We are living on a suburban planet, if you ask Roger. He even wrote a book with that title. In the interview, he elaborates on the political implications of that condition. Situating his work on global suburbanisms in relation to the L.A. School and the debate around planetary urbanization, he flexes his intellectual muscles to make us believe that it is the suburbs that Marx and Lefebvre would pay most attention to today. Plus, find out about his surprise as Markus read a book passage back to him. “I must have been high on something when I wrote that.”
Our Studio guest:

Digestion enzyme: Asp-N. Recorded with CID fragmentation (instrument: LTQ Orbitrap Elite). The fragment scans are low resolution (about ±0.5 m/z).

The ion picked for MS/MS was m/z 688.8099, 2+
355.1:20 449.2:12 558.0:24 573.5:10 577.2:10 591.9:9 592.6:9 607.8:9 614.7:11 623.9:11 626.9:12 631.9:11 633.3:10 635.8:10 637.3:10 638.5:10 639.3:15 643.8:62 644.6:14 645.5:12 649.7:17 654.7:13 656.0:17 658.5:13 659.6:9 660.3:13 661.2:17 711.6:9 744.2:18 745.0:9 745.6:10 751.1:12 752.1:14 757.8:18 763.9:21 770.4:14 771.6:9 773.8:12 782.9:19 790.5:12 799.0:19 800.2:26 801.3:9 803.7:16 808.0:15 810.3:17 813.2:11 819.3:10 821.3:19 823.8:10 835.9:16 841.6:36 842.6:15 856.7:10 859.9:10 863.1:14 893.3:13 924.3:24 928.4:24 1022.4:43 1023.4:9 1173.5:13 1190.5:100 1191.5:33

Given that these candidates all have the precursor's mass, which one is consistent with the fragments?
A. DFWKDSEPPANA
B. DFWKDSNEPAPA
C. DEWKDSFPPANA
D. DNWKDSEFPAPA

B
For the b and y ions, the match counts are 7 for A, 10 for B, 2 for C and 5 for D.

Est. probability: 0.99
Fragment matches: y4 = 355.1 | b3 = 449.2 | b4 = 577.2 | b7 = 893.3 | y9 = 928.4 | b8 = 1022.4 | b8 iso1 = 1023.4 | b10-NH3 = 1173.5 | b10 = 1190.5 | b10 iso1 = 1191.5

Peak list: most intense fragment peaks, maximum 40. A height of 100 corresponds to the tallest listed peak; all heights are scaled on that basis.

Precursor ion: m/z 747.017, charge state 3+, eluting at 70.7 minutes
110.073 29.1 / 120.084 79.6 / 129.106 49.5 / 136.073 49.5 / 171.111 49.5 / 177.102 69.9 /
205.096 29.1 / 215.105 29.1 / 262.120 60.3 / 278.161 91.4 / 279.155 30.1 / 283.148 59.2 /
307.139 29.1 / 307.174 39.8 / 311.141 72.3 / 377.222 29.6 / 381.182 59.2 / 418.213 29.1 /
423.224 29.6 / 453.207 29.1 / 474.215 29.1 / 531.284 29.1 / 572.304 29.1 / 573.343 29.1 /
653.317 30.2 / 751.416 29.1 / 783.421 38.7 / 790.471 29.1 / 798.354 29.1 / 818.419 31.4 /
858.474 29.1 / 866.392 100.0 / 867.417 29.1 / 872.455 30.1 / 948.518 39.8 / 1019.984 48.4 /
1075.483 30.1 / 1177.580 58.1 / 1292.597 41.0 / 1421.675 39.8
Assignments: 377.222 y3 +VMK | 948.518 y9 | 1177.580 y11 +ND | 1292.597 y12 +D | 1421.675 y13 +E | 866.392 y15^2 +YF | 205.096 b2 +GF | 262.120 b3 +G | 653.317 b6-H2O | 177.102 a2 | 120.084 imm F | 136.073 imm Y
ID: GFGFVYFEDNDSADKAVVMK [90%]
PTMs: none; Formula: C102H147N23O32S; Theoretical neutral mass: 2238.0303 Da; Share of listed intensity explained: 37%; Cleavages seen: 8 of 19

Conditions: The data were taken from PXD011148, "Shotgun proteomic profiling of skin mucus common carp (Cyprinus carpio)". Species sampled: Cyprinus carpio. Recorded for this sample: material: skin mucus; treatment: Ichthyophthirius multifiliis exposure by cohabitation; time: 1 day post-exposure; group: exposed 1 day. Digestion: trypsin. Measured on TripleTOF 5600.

Roger Keil is a Professor at the Faculty of Environmental Studies, York University in Toronto. He researches global suburbanization, urban political ecology, cities and infectious disease, and regional governance. Keil is the author of “Suburban Planet” (Polity 2018) and editor of “Suburban Constellations” (Jovis 2013). A co-founder of the International Network for Urban Research and Action (INURA), he was the inaugural director of the CITY Institute at York University and former co-editor of the International Journal of Urban and Regional Research. Making cities better places in the age of smart urbanism and in the era of anthropocentric climate change remains dependent on how we build new structures for sustainable and adaptive use and how we build equal spaces that defy the capitalist laws of uneven development.